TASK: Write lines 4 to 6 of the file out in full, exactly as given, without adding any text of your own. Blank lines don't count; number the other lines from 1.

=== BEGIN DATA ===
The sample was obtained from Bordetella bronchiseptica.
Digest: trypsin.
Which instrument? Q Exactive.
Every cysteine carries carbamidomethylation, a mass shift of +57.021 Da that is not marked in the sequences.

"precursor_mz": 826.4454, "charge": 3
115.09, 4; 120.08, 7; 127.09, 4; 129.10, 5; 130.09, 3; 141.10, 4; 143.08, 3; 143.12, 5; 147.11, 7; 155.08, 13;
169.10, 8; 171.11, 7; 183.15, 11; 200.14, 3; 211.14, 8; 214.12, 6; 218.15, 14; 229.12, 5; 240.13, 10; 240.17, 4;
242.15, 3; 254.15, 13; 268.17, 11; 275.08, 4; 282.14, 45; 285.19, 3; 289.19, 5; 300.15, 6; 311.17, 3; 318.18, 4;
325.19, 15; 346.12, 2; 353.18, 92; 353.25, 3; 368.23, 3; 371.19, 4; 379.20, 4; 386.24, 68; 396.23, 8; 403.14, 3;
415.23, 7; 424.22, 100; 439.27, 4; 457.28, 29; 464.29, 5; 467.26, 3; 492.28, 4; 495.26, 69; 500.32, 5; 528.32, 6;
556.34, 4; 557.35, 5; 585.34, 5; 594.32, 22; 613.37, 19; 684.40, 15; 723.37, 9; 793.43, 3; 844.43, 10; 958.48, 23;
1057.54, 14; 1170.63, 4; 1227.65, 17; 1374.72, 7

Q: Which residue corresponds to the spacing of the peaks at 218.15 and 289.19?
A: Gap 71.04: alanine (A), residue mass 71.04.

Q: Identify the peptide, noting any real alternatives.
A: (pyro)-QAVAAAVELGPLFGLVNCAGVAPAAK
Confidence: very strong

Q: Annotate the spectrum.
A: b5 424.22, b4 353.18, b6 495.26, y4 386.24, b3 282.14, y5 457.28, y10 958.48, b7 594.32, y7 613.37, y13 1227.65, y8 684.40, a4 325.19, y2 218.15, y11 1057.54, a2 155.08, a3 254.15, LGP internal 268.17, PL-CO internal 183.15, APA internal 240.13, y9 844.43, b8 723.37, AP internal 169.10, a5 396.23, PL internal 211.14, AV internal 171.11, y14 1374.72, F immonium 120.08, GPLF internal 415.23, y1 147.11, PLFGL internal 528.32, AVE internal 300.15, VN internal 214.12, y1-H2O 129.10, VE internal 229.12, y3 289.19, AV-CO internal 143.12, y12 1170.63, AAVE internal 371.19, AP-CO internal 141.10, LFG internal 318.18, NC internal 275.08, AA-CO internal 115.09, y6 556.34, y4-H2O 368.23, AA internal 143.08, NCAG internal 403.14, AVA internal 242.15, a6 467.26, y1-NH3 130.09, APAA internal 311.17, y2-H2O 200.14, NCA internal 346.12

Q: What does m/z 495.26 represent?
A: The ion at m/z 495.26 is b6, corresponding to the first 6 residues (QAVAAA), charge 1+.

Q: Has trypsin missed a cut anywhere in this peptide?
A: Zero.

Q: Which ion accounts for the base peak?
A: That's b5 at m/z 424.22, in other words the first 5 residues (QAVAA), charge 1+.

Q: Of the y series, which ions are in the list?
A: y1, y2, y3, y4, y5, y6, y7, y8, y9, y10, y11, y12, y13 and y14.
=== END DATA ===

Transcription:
Every cysteine carries carbamidomethylation, a mass shift of +57.021 Da that is not marked in the sequences.

"precursor_mz": 826.4454, "charge": 3
115.09, 4; 120.08, 7; 127.09, 4; 129.10, 5; 130.09, 3; 141.10, 4; 143.08, 3; 143.12, 5; 147.11, 7; 155.08, 13;